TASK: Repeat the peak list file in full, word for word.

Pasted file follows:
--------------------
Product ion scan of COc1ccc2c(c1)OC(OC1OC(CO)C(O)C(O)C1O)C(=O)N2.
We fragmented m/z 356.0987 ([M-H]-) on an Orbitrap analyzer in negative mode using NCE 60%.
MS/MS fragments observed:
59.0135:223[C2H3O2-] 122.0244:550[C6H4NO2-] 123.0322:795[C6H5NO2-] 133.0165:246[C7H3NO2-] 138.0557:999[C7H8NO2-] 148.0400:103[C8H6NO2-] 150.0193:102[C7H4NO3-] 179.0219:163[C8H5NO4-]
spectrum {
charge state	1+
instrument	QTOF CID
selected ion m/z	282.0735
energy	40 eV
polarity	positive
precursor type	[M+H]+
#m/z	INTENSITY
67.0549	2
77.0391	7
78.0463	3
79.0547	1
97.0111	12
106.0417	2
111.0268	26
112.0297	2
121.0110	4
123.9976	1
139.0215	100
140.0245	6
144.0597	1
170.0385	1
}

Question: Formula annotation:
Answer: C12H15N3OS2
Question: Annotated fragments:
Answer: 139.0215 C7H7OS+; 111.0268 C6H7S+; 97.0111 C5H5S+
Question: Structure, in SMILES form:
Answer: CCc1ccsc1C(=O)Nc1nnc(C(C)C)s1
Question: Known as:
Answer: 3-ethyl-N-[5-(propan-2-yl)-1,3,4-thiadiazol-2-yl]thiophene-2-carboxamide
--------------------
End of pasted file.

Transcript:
Product ion scan of COc1ccc2c(c1)OC(OC1OC(CO)C(O)C(O)C1O)C(=O)N2.
We fragmented m/z 356.0987 ([M-H]-) on an Orbitrap analyzer in negative mode using NCE 60%.
MS/MS fragments observed:
59.0135:223[C2H3O2-] 122.0244:550[C6H4NO2-] 123.0322:795[C6H5NO2-] 133.0165:246[C7H3NO2-] 138.0557:999[C7H8NO2-] 148.0400:103[C8H6NO2-] 150.0193:102[C7H4NO3-] 179.0219:163[C8H5NO4-]
spectrum {
charge state	1+
instrument	QTOF CID
selected ion m/z	282.0735
energy	40 eV
polarity	positive
precursor type	[M+H]+
#m/z	INTENSITY
67.0549	2
77.0391	7
78.0463	3
79.0547	1
97.0111	12
106.0417	2
111.0268	26
112.0297	2
121.0110	4
123.9976	1
139.0215	100
140.0245	6
144.0597	1
170.0385	1
}

Question: Formula annotation:
Answer: C12H15N3OS2
Question: Annotated fragments:
Answer: 139.0215 C7H7OS+; 111.0268 C6H7S+; 97.0111 C5H5S+
Question: Structure, in SMILES form:
Answer: CCc1ccsc1C(=O)Nc1nnc(C(C)C)s1
Question: Known as:
Answer: 3-ethyl-N-[5-(propan-2-yl)-1,3,4-thiadiazol-2-yl]thiophene-2-carboxamide